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Pregnant women changing delivery plans amid coronavirus pandemic

HOUSTON – Midwives across the Houston area have seen a higher demand for their services amid the coronavirus pandemic.

Ashley Kowalski, a licensed midwife with Yellow Rose Midwifery Group, said inquiries have doubled over the last few weeks.

“We give primary care to low-risk pregnant women who desire a birth center birth or home birth," Kowalski said.

Kowalski and her business partner, Megan Robinson, have delivered about 150 babies.

“Three percent or less of babies born in Texas are through midwives – period,” Kowalski said. “That’s birth center and home birth.”

Robinson, who is also a licensed midwife, said she would not be surprised to see that number spike, as more expectant mothers seek their services.

Brandy Karcher is one of their clients. She is due to give birth in August.

Although the young mother is excited to welcome her baby boy, she never anticipated giving birth during a global pandemic.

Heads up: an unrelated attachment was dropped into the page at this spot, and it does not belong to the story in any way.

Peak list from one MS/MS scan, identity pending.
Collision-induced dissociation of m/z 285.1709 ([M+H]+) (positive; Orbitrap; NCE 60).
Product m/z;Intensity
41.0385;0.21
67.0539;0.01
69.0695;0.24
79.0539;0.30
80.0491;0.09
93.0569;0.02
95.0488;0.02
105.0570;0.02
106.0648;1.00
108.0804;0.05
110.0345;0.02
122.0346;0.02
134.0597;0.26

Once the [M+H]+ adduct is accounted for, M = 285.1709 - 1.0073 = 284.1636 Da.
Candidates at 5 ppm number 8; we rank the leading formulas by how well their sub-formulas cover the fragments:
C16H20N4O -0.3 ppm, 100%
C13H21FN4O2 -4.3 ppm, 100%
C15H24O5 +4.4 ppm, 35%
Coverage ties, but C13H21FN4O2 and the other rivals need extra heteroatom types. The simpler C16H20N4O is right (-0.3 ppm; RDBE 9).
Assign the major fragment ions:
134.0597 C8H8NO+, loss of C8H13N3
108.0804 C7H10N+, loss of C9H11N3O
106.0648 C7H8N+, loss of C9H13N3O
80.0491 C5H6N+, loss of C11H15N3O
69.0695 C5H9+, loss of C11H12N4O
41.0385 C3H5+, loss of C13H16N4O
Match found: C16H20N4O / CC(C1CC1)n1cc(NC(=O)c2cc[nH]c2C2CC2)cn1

“With it being such a new strain of this virus, they don’t know what it can do,” Karcher said. “If you get sick, you don’t know what it could do to your baby. That scares me a lot.”

Homebirth was not Karcher’s first plan, but she said being in a familiar place will give her peace of mind.

“With all the extra stress going on right now, it’s more relaxing being in your own home than in an environment you don’t really understand or know,” she said.

Kowalski said not everyone is a candidate for home birth. Some higher-risk pregnancies require traditional hospital deliveries.

Doctor Sean Blackwell, chair of the OB/GYN department for UT Health, said area hospitals have stepped up their already stringent policies to safeguard mothers and newborns.

“Right now, most hospitals are allowing only one visitor into labor and delivery,” Blackwell said.

Limiting foot traffic and wearing protective masks and goggles are some of the other protocols being implemented.

Hospitals are encouraging families to video-chat while they are limiting visitors, he said.

“We’re really trying to overcommunicate as much as we can to get people as ready for a different situation,” Blackwell said.